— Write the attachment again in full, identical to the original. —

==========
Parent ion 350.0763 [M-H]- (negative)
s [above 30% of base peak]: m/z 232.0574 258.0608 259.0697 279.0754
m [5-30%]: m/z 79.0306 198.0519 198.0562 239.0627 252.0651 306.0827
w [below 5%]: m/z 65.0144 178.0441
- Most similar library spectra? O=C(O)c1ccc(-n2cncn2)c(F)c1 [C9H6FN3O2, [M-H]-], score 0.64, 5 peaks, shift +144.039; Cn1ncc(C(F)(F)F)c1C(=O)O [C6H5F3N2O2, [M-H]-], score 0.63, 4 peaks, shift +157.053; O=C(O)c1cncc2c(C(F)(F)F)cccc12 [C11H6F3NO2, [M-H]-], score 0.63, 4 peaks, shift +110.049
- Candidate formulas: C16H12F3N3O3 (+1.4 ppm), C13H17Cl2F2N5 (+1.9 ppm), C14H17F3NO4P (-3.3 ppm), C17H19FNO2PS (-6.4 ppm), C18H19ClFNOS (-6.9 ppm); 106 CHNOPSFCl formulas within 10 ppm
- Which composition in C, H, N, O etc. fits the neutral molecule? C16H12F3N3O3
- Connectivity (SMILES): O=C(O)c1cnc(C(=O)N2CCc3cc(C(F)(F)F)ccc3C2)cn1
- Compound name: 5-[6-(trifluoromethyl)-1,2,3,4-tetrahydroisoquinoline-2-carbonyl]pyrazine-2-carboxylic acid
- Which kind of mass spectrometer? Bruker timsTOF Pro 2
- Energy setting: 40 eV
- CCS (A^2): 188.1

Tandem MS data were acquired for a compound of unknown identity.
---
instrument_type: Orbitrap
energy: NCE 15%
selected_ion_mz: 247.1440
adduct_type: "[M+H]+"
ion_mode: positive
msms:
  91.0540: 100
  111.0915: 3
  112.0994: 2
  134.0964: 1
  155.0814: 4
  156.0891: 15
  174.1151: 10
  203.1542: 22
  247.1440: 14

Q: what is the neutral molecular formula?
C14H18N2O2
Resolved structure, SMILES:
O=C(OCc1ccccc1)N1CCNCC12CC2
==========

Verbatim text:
Parent ion 350.0763 [M-H]- (negative)
s [above 30% of base peak]: m/z 232.0574 258.0608 259.0697 279.0754
m [5-30%]: m/z 79.0306 198.0519 198.0562 239.0627 252.0651 306.0827
w [below 5%]: m/z 65.0144 178.0441
- Most similar library spectra? O=C(O)c1ccc(-n2cncn2)c(F)c1 [C9H6FN3O2, [M-H]-], score 0.64, 5 peaks, shift +144.039; Cn1ncc(C(F)(F)F)c1C(=O)O [C6H5F3N2O2, [M-H]-], score 0.63, 4 peaks, shift +157.053; O=C(O)c1cncc2c(C(F)(F)F)cccc12 [C11H6F3NO2, [M-H]-], score 0.63, 4 peaks, shift +110.049
- Candidate formulas: C16H12F3N3O3 (+1.4 ppm), C13H17Cl2F2N5 (+1.9 ppm), C14H17F3NO4P (-3.3 ppm), C17H19FNO2PS (-6.4 ppm), C18H19ClFNOS (-6.9 ppm); 106 CHNOPSFCl formulas within 10 ppm
- Which composition in C, H, N, O etc. fits the neutral molecule? C16H12F3N3O3
- Connectivity (SMILES): O=C(O)c1cnc(C(=O)N2CCc3cc(C(F)(F)F)ccc3C2)cn1
- Compound name: 5-[6-(trifluoromethyl)-1,2,3,4-tetrahydroisoquinoline-2-carbonyl]pyrazine-2-carboxylic acid
- Which kind of mass spectrometer? Bruker timsTOF Pro 2
- Energy setting: 40 eV
- CCS (A^2): 188.1

Tandem MS data were acquired for a compound of unknown identity.
---
instrument_type: Orbitrap
energy: NCE 15%
selected_ion_mz: 247.1440
adduct_type: "[M+H]+"
ion_mode: positive
msms:
  91.0540: 100
  111.0915: 3
  112.0994: 2
  134.0964: 1
  155.0814: 4
  156.0891: 15
  174.1151: 10
  203.1542: 22
  247.1440: 14

Q: what is the neutral molecular formula?
C14H18N2O2
Resolved structure, SMILES:
O=C(OCc1ccccc1)N1CCNCC12CC2